Light is inherently magical. After all, it transformed life for early man. As Piero Gandini, chairman of one of the world’s most innovative lighting companies, Flos, puts it, “The cave was a dark and scary place until man invented fire, and the glowing embers of the fire rendered it warm, safe and magical.”
And yet, when the mind turns to LEDs, where all the talk in lighting is currently centred, magic isn’t the first word that comes to mind. Practical, admirable, utilitarian are more like it, as LEDs (light-emitting diodes) were invented for splendidly worthy reasons. Compared to their predecessors, they consume less energy, last much longer (averaging 50,000 light hours compared to about 1,000 for a tungsten bulb) and are much cheaper to run: they are generally considered to be the greener way to go.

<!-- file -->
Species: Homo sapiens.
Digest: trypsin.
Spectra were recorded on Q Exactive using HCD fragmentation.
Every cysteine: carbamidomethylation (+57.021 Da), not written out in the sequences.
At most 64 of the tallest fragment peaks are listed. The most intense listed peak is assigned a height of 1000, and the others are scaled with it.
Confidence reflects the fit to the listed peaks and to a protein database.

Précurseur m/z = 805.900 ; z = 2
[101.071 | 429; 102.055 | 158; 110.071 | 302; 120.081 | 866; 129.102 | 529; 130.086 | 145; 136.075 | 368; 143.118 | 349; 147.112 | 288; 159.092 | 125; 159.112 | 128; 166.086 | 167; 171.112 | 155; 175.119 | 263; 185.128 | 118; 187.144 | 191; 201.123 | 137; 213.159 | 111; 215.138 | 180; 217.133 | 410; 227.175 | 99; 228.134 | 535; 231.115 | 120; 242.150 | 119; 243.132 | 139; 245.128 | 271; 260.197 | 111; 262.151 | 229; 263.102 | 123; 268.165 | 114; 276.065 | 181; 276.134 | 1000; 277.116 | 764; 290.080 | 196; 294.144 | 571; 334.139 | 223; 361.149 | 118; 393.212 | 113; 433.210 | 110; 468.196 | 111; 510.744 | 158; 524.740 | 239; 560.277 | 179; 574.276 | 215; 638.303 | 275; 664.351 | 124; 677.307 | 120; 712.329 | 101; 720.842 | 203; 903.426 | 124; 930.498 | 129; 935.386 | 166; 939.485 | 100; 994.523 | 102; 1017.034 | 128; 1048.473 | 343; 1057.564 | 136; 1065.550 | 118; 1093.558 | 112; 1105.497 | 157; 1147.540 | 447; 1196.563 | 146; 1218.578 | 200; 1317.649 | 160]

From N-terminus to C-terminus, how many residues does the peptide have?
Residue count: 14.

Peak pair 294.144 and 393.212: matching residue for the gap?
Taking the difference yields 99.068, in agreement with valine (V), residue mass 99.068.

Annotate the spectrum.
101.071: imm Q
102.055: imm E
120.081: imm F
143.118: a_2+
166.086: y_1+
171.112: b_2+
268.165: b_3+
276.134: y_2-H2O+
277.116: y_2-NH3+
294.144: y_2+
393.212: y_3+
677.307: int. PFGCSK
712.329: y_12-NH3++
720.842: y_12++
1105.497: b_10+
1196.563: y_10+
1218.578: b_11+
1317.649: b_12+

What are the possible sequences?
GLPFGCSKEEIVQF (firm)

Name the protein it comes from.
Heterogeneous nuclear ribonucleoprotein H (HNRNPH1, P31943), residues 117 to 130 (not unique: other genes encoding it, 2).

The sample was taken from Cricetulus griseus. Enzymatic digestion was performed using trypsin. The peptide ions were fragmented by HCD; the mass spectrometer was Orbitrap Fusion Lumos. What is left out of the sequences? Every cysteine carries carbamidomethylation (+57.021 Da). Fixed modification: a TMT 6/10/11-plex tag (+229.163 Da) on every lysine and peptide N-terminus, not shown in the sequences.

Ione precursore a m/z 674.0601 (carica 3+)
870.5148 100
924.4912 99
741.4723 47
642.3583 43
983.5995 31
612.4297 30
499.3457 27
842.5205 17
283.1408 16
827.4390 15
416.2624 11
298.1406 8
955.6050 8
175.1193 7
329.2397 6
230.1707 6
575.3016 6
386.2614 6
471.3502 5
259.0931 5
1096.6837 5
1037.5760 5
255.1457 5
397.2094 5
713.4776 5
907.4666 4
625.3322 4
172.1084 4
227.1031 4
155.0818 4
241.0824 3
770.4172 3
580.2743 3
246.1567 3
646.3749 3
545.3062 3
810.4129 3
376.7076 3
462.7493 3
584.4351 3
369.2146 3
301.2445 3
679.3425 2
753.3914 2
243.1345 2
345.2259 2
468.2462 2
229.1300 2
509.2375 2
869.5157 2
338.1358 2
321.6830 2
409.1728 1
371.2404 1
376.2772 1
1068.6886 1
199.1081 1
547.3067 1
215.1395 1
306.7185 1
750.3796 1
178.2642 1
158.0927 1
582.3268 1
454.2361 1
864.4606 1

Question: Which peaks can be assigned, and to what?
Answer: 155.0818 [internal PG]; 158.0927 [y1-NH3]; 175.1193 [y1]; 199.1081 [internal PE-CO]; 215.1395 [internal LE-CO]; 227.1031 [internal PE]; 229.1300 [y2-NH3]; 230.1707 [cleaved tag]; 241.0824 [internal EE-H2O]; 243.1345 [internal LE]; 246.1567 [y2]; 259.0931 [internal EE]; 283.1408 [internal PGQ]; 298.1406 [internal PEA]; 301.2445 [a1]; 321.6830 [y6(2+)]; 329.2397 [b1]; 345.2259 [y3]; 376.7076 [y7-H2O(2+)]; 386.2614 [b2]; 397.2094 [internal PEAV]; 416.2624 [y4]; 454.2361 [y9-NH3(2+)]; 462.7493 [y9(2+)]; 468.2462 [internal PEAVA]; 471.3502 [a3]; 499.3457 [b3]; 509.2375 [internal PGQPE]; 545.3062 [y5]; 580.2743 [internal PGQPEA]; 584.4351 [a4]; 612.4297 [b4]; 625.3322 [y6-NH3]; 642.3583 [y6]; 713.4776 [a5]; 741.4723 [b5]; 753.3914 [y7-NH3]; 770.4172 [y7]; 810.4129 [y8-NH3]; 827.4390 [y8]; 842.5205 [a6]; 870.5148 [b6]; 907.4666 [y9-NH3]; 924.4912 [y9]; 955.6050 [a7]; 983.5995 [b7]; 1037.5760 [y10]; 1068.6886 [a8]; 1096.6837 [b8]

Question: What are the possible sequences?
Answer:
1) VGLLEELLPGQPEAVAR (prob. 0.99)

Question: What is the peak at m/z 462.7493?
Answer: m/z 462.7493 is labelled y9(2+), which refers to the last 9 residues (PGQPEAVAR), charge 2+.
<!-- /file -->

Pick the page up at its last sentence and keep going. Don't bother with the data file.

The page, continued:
LEDs consist of small diodes that convert electricity to light. They have been around since the early 1960s (in computers, traffic lights, signposts) but until the last few years there wasn’t much to get excited about for those of us who care about beautiful lighting in our homes. Much of the problem was that too many cheap LED lights flooded the market and big companies originally concentrated investment on efficiency. In addition, the quality of LED light has been poor, though much effort is going into improving it. And now some of the world’s most innovative lighting designers are being drawn to this new technology, coming up with beautiful, poetic pieces that couldn’t have been created without the use of LEDs.